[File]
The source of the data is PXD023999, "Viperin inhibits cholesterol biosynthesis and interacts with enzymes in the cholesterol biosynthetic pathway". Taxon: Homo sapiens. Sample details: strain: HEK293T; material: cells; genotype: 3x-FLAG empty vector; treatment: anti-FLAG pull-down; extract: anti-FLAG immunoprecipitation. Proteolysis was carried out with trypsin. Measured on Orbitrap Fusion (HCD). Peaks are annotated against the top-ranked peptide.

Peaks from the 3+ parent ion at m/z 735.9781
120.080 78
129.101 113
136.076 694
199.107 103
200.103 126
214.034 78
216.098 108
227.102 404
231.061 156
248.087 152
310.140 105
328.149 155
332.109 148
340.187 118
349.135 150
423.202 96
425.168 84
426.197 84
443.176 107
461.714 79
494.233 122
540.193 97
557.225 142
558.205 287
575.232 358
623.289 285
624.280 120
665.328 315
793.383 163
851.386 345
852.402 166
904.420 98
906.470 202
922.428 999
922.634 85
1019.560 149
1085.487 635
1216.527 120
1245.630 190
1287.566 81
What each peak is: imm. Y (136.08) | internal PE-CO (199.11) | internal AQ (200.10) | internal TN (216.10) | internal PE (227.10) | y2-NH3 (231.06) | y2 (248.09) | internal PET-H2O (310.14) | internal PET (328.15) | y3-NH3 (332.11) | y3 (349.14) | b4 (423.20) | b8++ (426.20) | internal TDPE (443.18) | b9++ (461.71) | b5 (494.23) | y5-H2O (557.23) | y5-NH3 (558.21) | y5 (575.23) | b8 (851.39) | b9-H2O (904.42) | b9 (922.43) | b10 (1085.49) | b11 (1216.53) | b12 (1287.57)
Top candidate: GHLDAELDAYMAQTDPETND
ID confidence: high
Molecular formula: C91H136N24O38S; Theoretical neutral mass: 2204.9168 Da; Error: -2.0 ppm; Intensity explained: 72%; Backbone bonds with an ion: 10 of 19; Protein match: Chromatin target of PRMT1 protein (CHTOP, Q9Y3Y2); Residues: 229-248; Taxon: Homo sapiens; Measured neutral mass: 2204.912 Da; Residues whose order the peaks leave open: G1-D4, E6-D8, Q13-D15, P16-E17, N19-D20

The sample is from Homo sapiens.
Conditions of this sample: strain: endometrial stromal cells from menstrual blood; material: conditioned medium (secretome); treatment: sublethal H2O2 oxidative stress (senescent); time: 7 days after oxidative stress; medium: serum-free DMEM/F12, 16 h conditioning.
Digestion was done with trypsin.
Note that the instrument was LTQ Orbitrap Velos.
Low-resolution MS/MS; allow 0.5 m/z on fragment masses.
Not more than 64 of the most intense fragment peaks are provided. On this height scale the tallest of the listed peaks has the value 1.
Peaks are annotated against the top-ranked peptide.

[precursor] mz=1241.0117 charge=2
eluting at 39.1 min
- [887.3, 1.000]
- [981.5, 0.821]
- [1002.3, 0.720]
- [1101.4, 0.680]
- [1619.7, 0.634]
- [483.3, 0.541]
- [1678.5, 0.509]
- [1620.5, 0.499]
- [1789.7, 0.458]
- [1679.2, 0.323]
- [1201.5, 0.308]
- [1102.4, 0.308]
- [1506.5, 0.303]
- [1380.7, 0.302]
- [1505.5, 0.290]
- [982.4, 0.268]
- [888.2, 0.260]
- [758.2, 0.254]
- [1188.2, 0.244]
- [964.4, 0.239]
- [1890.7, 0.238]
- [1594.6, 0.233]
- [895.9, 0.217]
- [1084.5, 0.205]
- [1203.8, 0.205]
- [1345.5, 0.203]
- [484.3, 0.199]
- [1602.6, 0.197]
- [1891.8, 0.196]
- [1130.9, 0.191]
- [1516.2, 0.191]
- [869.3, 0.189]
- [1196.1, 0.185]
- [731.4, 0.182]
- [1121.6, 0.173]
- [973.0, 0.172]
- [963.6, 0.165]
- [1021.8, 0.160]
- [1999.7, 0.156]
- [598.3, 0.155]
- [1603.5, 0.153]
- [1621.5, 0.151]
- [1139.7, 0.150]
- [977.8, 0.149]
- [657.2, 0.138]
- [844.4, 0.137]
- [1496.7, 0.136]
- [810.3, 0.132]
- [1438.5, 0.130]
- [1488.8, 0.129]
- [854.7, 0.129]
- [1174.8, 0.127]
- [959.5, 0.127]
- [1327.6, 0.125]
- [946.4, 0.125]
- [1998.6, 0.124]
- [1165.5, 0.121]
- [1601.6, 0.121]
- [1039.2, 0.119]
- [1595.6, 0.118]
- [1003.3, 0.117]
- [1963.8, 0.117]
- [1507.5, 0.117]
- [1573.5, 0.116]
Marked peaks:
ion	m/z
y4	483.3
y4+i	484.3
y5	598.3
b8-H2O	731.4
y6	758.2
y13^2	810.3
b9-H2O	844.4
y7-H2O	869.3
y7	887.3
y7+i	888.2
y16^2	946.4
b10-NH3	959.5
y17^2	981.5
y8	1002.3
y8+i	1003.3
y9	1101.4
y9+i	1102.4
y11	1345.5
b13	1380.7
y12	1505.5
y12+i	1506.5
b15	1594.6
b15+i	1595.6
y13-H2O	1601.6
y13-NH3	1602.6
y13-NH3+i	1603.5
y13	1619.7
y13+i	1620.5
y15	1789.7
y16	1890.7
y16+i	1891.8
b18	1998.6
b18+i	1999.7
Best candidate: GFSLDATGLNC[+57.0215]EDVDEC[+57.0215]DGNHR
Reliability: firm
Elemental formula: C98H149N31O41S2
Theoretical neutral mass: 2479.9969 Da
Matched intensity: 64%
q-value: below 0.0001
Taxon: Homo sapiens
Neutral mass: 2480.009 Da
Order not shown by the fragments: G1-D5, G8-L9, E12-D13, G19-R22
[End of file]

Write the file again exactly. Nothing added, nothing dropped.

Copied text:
The source of the data is PXD023999, "Viperin inhibits cholesterol biosynthesis and interacts with enzymes in the cholesterol biosynthetic pathway". Taxon: Homo sapiens. Sample details: strain: HEK293T; material: cells; genotype: 3x-FLAG empty vector; treatment: anti-FLAG pull-down; extract: anti-FLAG immunoprecipitation. Proteolysis was carried out with trypsin. Measured on Orbitrap Fusion (HCD). Peaks are annotated against the top-ranked peptide.

Peaks from the 3+ parent ion at m/z 735.9781
120.080 78
129.101 113
136.076 694
199.107 103
200.103 126
214.034 78
216.098 108
227.102 404
231.061 156
248.087 152
310.140 105
328.149 155
332.109 148
340.187 118
349.135 150
423.202 96
425.168 84
426.197 84
443.176 107
461.714 79
494.233 122
540.193 97
557.225 142
558.205 287
575.232 358
623.289 285
624.280 120
665.328 315
793.383 163
851.386 345
852.402 166
904.420 98
906.470 202
922.428 999
922.634 85
1019.560 149
1085.487 635
1216.527 120
1245.630 190
1287.566 81
What each peak is: imm. Y (136.08) | internal PE-CO (199.11) | internal AQ (200.10) | internal TN (216.10) | internal PE (227.10) | y2-NH3 (231.06) | y2 (248.09) | internal PET-H2O (310.14) | internal PET (328.15) | y3-NH3 (332.11) | y3 (349.14) | b4 (423.20) | b8++ (426.20) | internal TDPE (443.18) | b9++ (461.71) | b5 (494.23) | y5-H2O (557.23) | y5-NH3 (558.21) | y5 (575.23) | b8 (851.39) | b9-H2O (904.42) | b9 (922.43) | b10 (1085.49) | b11 (1216.53) | b12 (1287.57)
Top candidate: GHLDAELDAYMAQTDPETND
ID confidence: high
Molecular formula: C91H136N24O38S; Theoretical neutral mass: 2204.9168 Da; Error: -2.0 ppm; Intensity explained: 72%; Backbone bonds with an ion: 10 of 19; Protein match: Chromatin target of PRMT1 protein (CHTOP, Q9Y3Y2); Residues: 229-248; Taxon: Homo sapiens; Measured neutral mass: 2204.912 Da; Residues whose order the peaks leave open: G1-D4, E6-D8, Q13-D15, P16-E17, N19-D20

The sample is from Homo sapiens.
Conditions of this sample: strain: endometrial stromal cells from menstrual blood; material: conditioned medium (secretome); treatment: sublethal H2O2 oxidative stress (senescent); time: 7 days after oxidative stress; medium: serum-free DMEM/F12, 16 h conditioning.
Digestion was done with trypsin.
Note that the instrument was LTQ Orbitrap Velos.
Low-resolution MS/MS; allow 0.5 m/z on fragment masses.
Not more than 64 of the most intense fragment peaks are provided. On this height scale the tallest of the listed peaks has the value 1.
Peaks are annotated against the top-ranked peptide.

[precursor] mz=1241.0117 charge=2
eluting at 39.1 min
- [887.3, 1.000]
- [981.5, 0.821]
- [1002.3, 0.720]
- [1101.4, 0.680]
- [1619.7, 0.634]
- [483.3, 0.541]
- [1678.5, 0.509]
- [1620.5, 0.499]
- [1789.7, 0.458]
- [1679.2, 0.323]
- [1201.5, 0.308]
- [1102.4, 0.308]
- [1506.5, 0.303]
- [1380.7, 0.302]
- [1505.5, 0.290]
- [982.4, 0.268]
- [888.2, 0.260]
- [758.2, 0.254]
- [1188.2, 0.244]
- [964.4, 0.239]
- [1890.7, 0.238]
- [1594.6, 0.233]
- [895.9, 0.217]
- [1084.5, 0.205]
- [1203.8, 0.205]
- [1345.5, 0.203]
- [484.3, 0.199]
- [1602.6, 0.197]
- [1891.8, 0.196]
- [1130.9, 0.191]
- [1516.2, 0.191]
- [869.3, 0.189]
- [1196.1, 0.185]
- [731.4, 0.182]
- [1121.6, 0.173]
- [973.0, 0.172]
- [963.6, 0.165]
- [1021.8, 0.160]
- [1999.7, 0.156]
- [598.3, 0.155]
- [1603.5, 0.153]
- [1621.5, 0.151]
- [1139.7, 0.150]
- [977.8, 0.149]
- [657.2, 0.138]
- [844.4, 0.137]
- [1496.7, 0.136]
- [810.3, 0.132]
- [1438.5, 0.130]
- [1488.8, 0.129]
- [854.7, 0.129]
- [1174.8, 0.127]
- [959.5, 0.127]
- [1327.6, 0.125]
- [946.4, 0.125]
- [1998.6, 0.124]
- [1165.5, 0.121]
- [1601.6, 0.121]
- [1039.2, 0.119]
- [1595.6, 0.118]
- [1003.3, 0.117]
- [1963.8, 0.117]
- [1507.5, 0.117]
- [1573.5, 0.116]
Marked peaks:
ion	m/z
y4	483.3
y4+i	484.3
y5	598.3
b8-H2O	731.4
y6	758.2
y13^2	810.3
b9-H2O	844.4
y7-H2O	869.3
y7	887.3
y7+i	888.2
y16^2	946.4
b10-NH3	959.5
y17^2	981.5
y8	1002.3
y8+i	1003.3
y9	1101.4
y9+i	1102.4
y11	1345.5
b13	1380.7
y12	1505.5
y12+i	1506.5
b15	1594.6
b15+i	1595.6
y13-H2O	1601.6
y13-NH3	1602.6
y13-NH3+i	1603.5
y13	1619.7
y13+i	1620.5
y15	1789.7
y16	1890.7
y16+i	1891.8
b18	1998.6
b18+i	1999.7
Best candidate: GFSLDATGLNC[+57.0215]EDVDEC[+57.0215]DGNHR
Reliability: firm
Elemental formula: C98H149N31O41S2
Theoretical neutral mass: 2479.9969 Da
Matched intensity: 64%
q-value: below 0.0001
Taxon: Homo sapiens
Neutral mass: 2480.009 Da
Order not shown by the fragments: G1-D5, G8-L9, E12-D13, G19-R22